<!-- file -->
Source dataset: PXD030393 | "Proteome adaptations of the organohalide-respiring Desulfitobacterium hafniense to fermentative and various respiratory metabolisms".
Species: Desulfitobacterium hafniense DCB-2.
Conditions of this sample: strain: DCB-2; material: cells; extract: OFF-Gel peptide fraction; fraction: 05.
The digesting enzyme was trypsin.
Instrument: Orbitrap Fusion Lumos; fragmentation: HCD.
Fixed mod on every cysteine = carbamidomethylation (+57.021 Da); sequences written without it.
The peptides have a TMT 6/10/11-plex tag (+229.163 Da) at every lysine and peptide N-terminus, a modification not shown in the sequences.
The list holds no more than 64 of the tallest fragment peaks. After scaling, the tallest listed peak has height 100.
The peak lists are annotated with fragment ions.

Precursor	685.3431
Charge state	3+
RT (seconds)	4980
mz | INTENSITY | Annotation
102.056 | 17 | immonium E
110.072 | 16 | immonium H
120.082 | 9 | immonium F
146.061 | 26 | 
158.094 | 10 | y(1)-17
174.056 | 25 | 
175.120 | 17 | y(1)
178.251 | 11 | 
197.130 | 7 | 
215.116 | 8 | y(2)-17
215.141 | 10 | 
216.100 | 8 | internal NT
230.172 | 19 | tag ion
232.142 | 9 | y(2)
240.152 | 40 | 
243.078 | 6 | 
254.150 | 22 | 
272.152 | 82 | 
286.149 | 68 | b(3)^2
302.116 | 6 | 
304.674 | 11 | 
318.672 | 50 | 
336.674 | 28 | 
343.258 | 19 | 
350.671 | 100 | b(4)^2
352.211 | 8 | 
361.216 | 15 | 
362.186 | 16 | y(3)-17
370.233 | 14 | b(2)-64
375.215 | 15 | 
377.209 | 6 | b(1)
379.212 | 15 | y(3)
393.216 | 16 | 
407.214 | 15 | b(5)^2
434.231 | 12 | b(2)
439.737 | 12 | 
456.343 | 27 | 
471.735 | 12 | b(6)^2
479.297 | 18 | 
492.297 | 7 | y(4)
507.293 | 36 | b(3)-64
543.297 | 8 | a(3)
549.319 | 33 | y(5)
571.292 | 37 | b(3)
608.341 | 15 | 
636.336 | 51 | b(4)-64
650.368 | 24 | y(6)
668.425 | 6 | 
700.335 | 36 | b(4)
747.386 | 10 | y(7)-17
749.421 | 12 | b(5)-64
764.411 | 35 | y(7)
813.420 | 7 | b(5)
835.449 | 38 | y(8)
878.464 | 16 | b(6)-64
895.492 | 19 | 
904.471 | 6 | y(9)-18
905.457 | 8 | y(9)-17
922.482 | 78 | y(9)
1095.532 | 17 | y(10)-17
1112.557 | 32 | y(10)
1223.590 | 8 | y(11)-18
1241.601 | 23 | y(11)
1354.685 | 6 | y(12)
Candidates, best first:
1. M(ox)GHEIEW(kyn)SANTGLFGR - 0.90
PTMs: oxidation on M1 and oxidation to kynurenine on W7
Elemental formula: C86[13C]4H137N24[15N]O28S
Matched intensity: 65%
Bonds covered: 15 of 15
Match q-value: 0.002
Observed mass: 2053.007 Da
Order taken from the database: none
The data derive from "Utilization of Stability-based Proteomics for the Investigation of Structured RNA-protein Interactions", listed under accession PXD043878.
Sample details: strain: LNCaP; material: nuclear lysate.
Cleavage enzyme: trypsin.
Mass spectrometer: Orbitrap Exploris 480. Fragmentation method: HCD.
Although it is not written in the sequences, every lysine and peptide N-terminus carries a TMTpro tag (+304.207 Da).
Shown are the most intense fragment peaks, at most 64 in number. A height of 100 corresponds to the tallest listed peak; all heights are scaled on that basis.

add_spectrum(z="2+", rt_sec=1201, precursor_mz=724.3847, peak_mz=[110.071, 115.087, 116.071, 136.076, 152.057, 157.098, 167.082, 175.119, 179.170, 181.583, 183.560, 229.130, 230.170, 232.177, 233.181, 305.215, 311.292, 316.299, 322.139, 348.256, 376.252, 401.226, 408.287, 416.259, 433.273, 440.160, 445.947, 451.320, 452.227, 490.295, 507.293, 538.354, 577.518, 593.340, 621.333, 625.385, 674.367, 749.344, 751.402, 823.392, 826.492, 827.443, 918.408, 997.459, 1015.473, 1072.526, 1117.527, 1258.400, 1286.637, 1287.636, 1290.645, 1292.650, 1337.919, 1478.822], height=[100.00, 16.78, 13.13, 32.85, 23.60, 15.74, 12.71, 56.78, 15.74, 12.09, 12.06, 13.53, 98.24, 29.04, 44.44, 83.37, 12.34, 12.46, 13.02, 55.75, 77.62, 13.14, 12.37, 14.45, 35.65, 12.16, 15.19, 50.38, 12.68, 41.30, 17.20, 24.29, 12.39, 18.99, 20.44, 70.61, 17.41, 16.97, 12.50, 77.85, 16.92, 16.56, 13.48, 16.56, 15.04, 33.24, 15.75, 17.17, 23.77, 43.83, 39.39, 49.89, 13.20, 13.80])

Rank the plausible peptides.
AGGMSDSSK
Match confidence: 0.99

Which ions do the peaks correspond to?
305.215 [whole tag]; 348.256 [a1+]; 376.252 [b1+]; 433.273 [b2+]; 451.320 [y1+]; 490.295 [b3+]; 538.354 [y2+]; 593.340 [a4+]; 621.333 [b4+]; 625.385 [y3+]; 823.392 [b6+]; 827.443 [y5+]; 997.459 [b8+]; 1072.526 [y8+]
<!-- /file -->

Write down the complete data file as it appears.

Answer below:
Source dataset: PXD030393 | "Proteome adaptations of the organohalide-respiring Desulfitobacterium hafniense to fermentative and various respiratory metabolisms".
Species: Desulfitobacterium hafniense DCB-2.
Conditions of this sample: strain: DCB-2; material: cells; extract: OFF-Gel peptide fraction; fraction: 05.
The digesting enzyme was trypsin.
Instrument: Orbitrap Fusion Lumos; fragmentation: HCD.
Fixed mod on every cysteine = carbamidomethylation (+57.021 Da); sequences written without it.
The peptides have a TMT 6/10/11-plex tag (+229.163 Da) at every lysine and peptide N-terminus, a modification not shown in the sequences.
The list holds no more than 64 of the tallest fragment peaks. After scaling, the tallest listed peak has height 100.
The peak lists are annotated with fragment ions.

Precursor	685.3431
Charge state	3+
RT (seconds)	4980
mz | INTENSITY | Annotation
102.056 | 17 | immonium E
110.072 | 16 | immonium H
120.082 | 9 | immonium F
146.061 | 26 | 
158.094 | 10 | y(1)-17
174.056 | 25 | 
175.120 | 17 | y(1)
178.251 | 11 | 
197.130 | 7 | 
215.116 | 8 | y(2)-17
215.141 | 10 | 
216.100 | 8 | internal NT
230.172 | 19 | tag ion
232.142 | 9 | y(2)
240.152 | 40 | 
243.078 | 6 | 
254.150 | 22 | 
272.152 | 82 | 
286.149 | 68 | b(3)^2
302.116 | 6 | 
304.674 | 11 | 
318.672 | 50 | 
336.674 | 28 | 
343.258 | 19 | 
350.671 | 100 | b(4)^2
352.211 | 8 | 
361.216 | 15 | 
362.186 | 16 | y(3)-17
370.233 | 14 | b(2)-64
375.215 | 15 | 
377.209 | 6 | b(1)
379.212 | 15 | y(3)
393.216 | 16 | 
407.214 | 15 | b(5)^2
434.231 | 12 | b(2)
439.737 | 12 | 
456.343 | 27 | 
471.735 | 12 | b(6)^2
479.297 | 18 | 
492.297 | 7 | y(4)
507.293 | 36 | b(3)-64
543.297 | 8 | a(3)
549.319 | 33 | y(5)
571.292 | 37 | b(3)
608.341 | 15 | 
636.336 | 51 | b(4)-64
650.368 | 24 | y(6)
668.425 | 6 | 
700.335 | 36 | b(4)
747.386 | 10 | y(7)-17
749.421 | 12 | b(5)-64
764.411 | 35 | y(7)
813.420 | 7 | b(5)
835.449 | 38 | y(8)
878.464 | 16 | b(6)-64
895.492 | 19 | 
904.471 | 6 | y(9)-18
905.457 | 8 | y(9)-17
922.482 | 78 | y(9)
1095.532 | 17 | y(10)-17
1112.557 | 32 | y(10)
1223.590 | 8 | y(11)-18
1241.601 | 23 | y(11)
1354.685 | 6 | y(12)
Candidates, best first:
1. M(ox)GHEIEW(kyn)SANTGLFGR - 0.90
PTMs: oxidation on M1 and oxidation to kynurenine on W7
Elemental formula: C86[13C]4H137N24[15N]O28S
Matched intensity: 65%
Bonds covered: 15 of 15
Match q-value: 0.002
Observed mass: 2053.007 Da
Order taken from the database: none
The data derive from "Utilization of Stability-based Proteomics for the Investigation of Structured RNA-protein Interactions", listed under accession PXD043878.
Sample details: strain: LNCaP; material: nuclear lysate.
Cleavage enzyme: trypsin.
Mass spectrometer: Orbitrap Exploris 480. Fragmentation method: HCD.
Although it is not written in the sequences, every lysine and peptide N-terminus carries a TMTpro tag (+304.207 Da).
Shown are the most intense fragment peaks, at most 64 in number. A height of 100 corresponds to the tallest listed peak; all heights are scaled on that basis.

add_spectrum(z="2+", rt_sec=1201, precursor_mz=724.3847, peak_mz=[110.071, 115.087, 116.071, 136.076, 152.057, 157.098, 167.082, 175.119, 179.170, 181.583, 183.560, 229.130, 230.170, 232.177, 233.181, 305.215, 311.292, 316.299, 322.139, 348.256, 376.252, 401.226, 408.287, 416.259, 433.273, 440.160, 445.947, 451.320, 452.227, 490.295, 507.293, 538.354, 577.518, 593.340, 621.333, 625.385, 674.367, 749.344, 751.402, 823.392, 826.492, 827.443, 918.408, 997.459, 1015.473, 1072.526, 1117.527, 1258.400, 1286.637, 1287.636, 1290.645, 1292.650, 1337.919, 1478.822], height=[100.00, 16.78, 13.13, 32.85, 23.60, 15.74, 12.71, 56.78, 15.74, 12.09, 12.06, 13.53, 98.24, 29.04, 44.44, 83.37, 12.34, 12.46, 13.02, 55.75, 77.62, 13.14, 12.37, 14.45, 35.65, 12.16, 15.19, 50.38, 12.68, 41.30, 17.20, 24.29, 12.39, 18.99, 20.44, 70.61, 17.41, 16.97, 12.50, 77.85, 16.92, 16.56, 13.48, 16.56, 15.04, 33.24, 15.75, 17.17, 23.77, 43.83, 39.39, 49.89, 13.20, 13.80])

Rank the plausible peptides.
AGGMSDSSK
Match confidence: 0.99

Which ions do the peaks correspond to?
305.215 [whole tag]; 348.256 [a1+]; 376.252 [b1+]; 433.273 [b2+]; 451.320 [y1+]; 490.295 [b3+]; 538.354 [y2+]; 593.340 [a4+]; 621.333 [b4+]; 625.385 [y3+]; 823.392 [b6+]; 827.443 [y5+]; 997.459 [b8+]; 1072.526 [y8+]